NORMAL — Gavin Tellor might want to ask Normal West High School football coach Nathan Fincham if he can play a little wide receiver.
The junior cornerback made a diving interception at the 9-yard line with 44 seconds left Friday night that sealed Normal West's 17-14 victory over Bloomington in a Big 12 Conference football game at West.
Afterward, the Wildcats lifted up Tellor on their shoulders and chanted, “Gavin! Gavin! Gavin!”
“They kept running the wheel and comeback,” said Tellor. “I read it perfectly and jumped it.”
Tellor's play ended a thrilling fourth quarter. The Wildcats (3-1 overall and Big 12), who are ranked No. 10 in the Class 6A state poll, put together a 89-yard, 13-play drive that ended with Davion McQuirter's 8-yard run for a 17-14 lead with 4:23 left.
The West drive was kept alive by an 8-yard run by quarterback Carson Camp on fourth-and-seven from the 11. After an illegal motion penalty, McQuirter busted through the left side and waltzed into the end zone.
“Carson is a play-maker,” said Fincham. “A lot of people think he just has a good arm, but he made most of those plays with his legs. He's a good athlete who is starting to get to the point where he makes plays at crunch time. That's what we want out of our quarterback.”
The Purple Raiders (3-1, 2-1), who had rallied from a 10-0 deficit, appeared ready to put together one more drive. Griffin Moore completed a 20-yard pass to Mauliek Johnson on fourth-and-8 to move to the Wildcats' 29.
Two more completions by Moore got BHS to the Wildcats' 17 before Tellor made the game-saving play for West.
Fincham couldn't have been happier for Tellor.
“He had a pretty serious knee injury in the offseason,” said Fincham. “We didn't know what we were going to get out of him. He's been a huge surprise for us because you don't know how you're going to recover from a knee injury.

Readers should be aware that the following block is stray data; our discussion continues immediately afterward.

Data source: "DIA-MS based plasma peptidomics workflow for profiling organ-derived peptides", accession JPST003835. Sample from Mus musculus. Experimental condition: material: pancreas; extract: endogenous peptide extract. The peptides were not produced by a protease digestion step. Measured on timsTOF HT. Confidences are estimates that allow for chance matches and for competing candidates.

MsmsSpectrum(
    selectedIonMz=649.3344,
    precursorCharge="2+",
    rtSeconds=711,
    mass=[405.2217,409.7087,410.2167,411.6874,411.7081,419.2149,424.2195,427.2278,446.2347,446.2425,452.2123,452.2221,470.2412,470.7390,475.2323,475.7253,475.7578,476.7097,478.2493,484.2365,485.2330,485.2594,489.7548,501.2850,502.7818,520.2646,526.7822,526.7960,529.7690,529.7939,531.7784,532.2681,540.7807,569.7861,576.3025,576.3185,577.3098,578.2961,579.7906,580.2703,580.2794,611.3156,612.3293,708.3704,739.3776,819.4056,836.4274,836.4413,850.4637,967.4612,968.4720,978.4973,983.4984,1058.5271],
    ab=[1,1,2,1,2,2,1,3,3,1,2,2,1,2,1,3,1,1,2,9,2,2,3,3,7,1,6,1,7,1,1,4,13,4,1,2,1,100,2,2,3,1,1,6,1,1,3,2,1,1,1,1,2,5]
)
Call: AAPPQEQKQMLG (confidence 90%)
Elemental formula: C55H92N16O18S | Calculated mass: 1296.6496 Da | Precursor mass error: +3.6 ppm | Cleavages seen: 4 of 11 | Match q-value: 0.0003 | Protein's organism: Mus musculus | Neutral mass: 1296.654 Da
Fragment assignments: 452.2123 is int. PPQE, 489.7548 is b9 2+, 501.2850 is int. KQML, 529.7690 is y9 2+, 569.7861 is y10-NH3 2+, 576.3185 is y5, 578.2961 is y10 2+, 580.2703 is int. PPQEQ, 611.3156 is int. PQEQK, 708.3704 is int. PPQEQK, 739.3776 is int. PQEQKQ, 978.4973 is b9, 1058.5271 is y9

“He's done a great job working his way into the rotation to begin with and becoming a starter and now someone we rely on.”
BHS coach Scott Godfrey complimented Tellor by saying “that was a great play by him,” but lamented his offense for not getting the victory.
“I said before if you hold Normal West to 17 points you're supposed to win,” said Godfrey. “That's on me. I'm calling the offensive plays and we have to do more to score points. Hats off to our guys. We shut them down after the first drive or two ... we settled in.”
West outgained the Raiders in total yardage, 302-270. McQuirter gained 108 yards rushing on 18 carries, while Camp was 11 of 22 for 121 yards and rushed for 43 yards on 10 carries.
Moore completed 15 of 22 attempts for 182 yards. He also led the Raiders with 41 yard rushing on 15 carries.
West dominated the first quarter. The Wildcats got the opening kickoff and drove 67 yards in nine plays. Camp hit Magnus Moeller with a 17-yard TD pass and Parker Theobald's conversion kick gave the Wildcats a 7-0 lead less than four minutes into the game.
After stopping BHS on three plays, West drove from its own 13 to the Raiders' 4. But BHS' defense stiffened and Theobald's 25-yard field goal put the Wildcats ahead, 10-0, late in the first quarter.
BHS, which ran only four plays in the opening quarter, finally got its offense untracked. The Raiders put together a 12-play, 84-yard drive, highlighted by a 37-yard catch and run from Drew Crooks.
Moore scored on his third try from the 1 and Jack Weltha's kick trimmed West's lead to 10-7 with 3:14 left until halftime.
BHS drove 80 yards in nine plays with the second-half kickoff. Holden Snyder took it into the end zone from the 2 to give the Raiders a 14-10 lead with 6:31 left in the third quarter.
The Wildcats found their offensive rhythm again. West moved to the BHS 1, but on fourth-and-goal the Raiders stopped Armani Forrest on a sweep out of the Wildcat formation.
“We did not want any big plays from Normal West. We kept the ball in front of us,” said Godfrey. “We did not let 8 (Forrest) run wild. That was a big thing we were trying to do.”
BHS had to punt from the Wildcats' 47 with 7:23 left, setting up West's game-winning march.
“Give Bloomington all the credit. They adjusted and were double and tripling Armani,” said Fincham. “They made other people make plays. The problem is when we get negative plays we're not a very good football team. At the end we finally figured it out and started moving forward and our defense finished it off with a great run there.”